- Arts and Humanities
- Kenneth P. Dietrich School of Arts and Sciences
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If psychology graduate student Brett Bankson were to create a dish inspired by the University of Pittsburgh and the city at large, it would be a dish with undeniable character.
"The Pittsburgh salad with fries is one of the funniest, most interesting, cool — and, when done right — transcendental dishes," says Bankson, a budding chef who debuted his talent for cooking on Bravo's "Top Chef Amateurs,” where he won the Sept. 2 competition with chef Stephanie Cmar and brought home $5,000.
To make the Pitt salad his own, Bankson would include pawpaws mustard seed dressing, "endives, or chicories from Joddo, a local Pittsburgh farmer," and a variety of other farmers' market finds.
"People have very rigid and intractable definitions of what salads are, but they can go anywhere," he says.
Much like the Pittsburgh salad, Bankson is defying definitions. In addition to being one of only 24 “home cooks” chosen from across the United States to participate in “Top Chef Amateurs,” he is also a current Pitt PhD candidate in cognitive psychology, part of the Kenneth P. Dietrich School of Arts and Sciences, studying the brain and time.
The road to Pitt
In 2017, Bankson was in Washington, D.C., working as a post-baccalaureate research fellow at the National Institutes of Health (NIH). His advisor, Chris Baker, knew of Bankson's passion for neuroscience research and his plan to pursue a doctoral degree, so he introduced Bankson to Pitt’s Avniel Singh Ghuman, who, ten years prior, spent time in a separate but affiliated NIH lab.
"Our NIH research interests were pretty much an exact match," says Bankson, who uses a technique called magnetoencephalography to study the temporal dynamics of visual processing in the human brain. In other words, he explores questions about the time course of brain function and activity.
In both Ghuman — who joined Pitt's Department of Neurological Surgery in 2011 — and Ghuman’s research, Bankson found scientific symmetry.
"He was asking the same questions, but in neurosurgery and working with epilepsy patients," says Bankson. "The opportunity to continue asking similar questions with similar analytic methods, similar analysis, but in this specific and rare patient population" was so enticing that he added Pitt to his list of prospective schools.
"My previous advisor and colleagues told me: 'your future is going to be difficult in ways that you cannot imagine. Don't think about how difficult it is, but where you can discover new depths of difficulty.’"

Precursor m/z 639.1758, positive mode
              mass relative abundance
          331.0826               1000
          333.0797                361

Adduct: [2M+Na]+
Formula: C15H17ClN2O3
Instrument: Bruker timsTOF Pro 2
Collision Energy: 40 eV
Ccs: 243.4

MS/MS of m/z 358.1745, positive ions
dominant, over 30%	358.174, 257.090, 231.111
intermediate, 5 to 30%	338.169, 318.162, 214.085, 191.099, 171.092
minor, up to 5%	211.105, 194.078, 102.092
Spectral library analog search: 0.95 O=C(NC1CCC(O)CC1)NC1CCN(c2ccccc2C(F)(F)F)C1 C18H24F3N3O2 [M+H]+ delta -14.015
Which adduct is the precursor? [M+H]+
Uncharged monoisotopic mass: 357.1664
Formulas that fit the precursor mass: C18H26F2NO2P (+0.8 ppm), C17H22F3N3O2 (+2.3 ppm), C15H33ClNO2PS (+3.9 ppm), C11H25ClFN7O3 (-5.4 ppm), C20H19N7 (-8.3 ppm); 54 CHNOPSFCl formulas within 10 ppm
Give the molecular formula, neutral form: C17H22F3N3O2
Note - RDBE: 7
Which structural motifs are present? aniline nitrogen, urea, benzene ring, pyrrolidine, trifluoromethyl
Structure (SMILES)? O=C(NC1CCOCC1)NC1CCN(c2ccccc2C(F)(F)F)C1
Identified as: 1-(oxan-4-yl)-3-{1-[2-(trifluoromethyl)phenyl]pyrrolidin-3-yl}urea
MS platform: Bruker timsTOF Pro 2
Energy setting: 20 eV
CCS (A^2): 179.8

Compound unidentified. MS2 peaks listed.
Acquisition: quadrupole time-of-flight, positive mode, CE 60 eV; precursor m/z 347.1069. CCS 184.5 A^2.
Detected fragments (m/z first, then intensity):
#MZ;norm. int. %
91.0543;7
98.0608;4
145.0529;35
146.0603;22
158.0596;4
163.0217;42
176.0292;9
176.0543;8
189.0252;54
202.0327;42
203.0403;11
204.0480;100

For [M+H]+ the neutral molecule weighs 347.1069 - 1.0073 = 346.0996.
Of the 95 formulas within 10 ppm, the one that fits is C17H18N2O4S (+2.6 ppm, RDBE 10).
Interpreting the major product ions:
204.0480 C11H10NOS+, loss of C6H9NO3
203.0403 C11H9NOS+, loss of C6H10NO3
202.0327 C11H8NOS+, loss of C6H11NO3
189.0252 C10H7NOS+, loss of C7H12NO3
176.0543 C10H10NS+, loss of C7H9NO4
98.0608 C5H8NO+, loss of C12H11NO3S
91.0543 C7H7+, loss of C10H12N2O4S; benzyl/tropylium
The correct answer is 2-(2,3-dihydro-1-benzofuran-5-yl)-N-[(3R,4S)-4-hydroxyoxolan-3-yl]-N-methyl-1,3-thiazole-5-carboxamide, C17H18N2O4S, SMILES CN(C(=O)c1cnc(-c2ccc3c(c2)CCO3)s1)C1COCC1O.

Soon after, he made his decision.
"Pittsburgh — it felt like the right place. I fell in love with the whole city."
Bringing the heat
Ciara Willett, Bankson’s friend and former roommate whom he met through his cognitive psychology program brought the “Top Chef” opportunity to his attention. Last summer, Willett came across the casting call and shared it with Bankson. He immediately applied.
Of the experience, he says, “I walked in excited and [hoping] my hands work. Barring that, it was surreal; this is the headspace I enjoy being in."
His first time cooking for a notable audience was actually not with "Top Chef Amateurs," but at Pitt. Saddled with "an insatiable palette" and the constant desire to try something new, Bankson leveraged his Pitt peers — bonded by shared demands of doctoral study — to test and flex his culinary skills.
Bankson spent weekends cooking for his pals in psych, with the group rotating houses and hosting duties.
“Their willingness to allow me to flesh out ideas that I can’t verbalize, but that I can put into food — that's what my friends in Pittsburgh gave me — the opportunity to pursue cooking,” he says.
Bankson also credits his cohort for his first professional gig. He curated a meal for the cognitive program's grad student committee, armed with a few hundred bucks, vision and support from peers — the community he'll "have for the rest of my life." After this, offers to cook for academic receptions and events across campus were commonplace.
But balancing life, school and cooking amid the pandemic soon proved challenging. Unable to see his family because of COVID-19, depression set in. Doubts about his ability to complete his PhD program arose, until he spoke with Ghuman.
"We had a good conversation about the next steps forward," says Bankson. "He was supportive, reassuring and open to figuring out the best outcome.”
That conversation and a series of others with lab managers and friends reminded him that everyone's journey is different, Bankson said, which helped him to discover his newfound trajectory and happiness.
Now, in the final year of his PhD program, he is preparing for a career in catering. Participating in “Top Chef Amateurs” opened doors to a new community and impacted his view of his time at Pitt.
"I view it more fondly because I had the time, the professional space to launch myself into cooking in very flexible ways."
Though some might consider the gap between academia and the culinary arts vast, Bankson finds similarities between the emotional landscape of the two disciplines, noting "the same, compelling flavors of anxiety and joy."
— Kara Henderson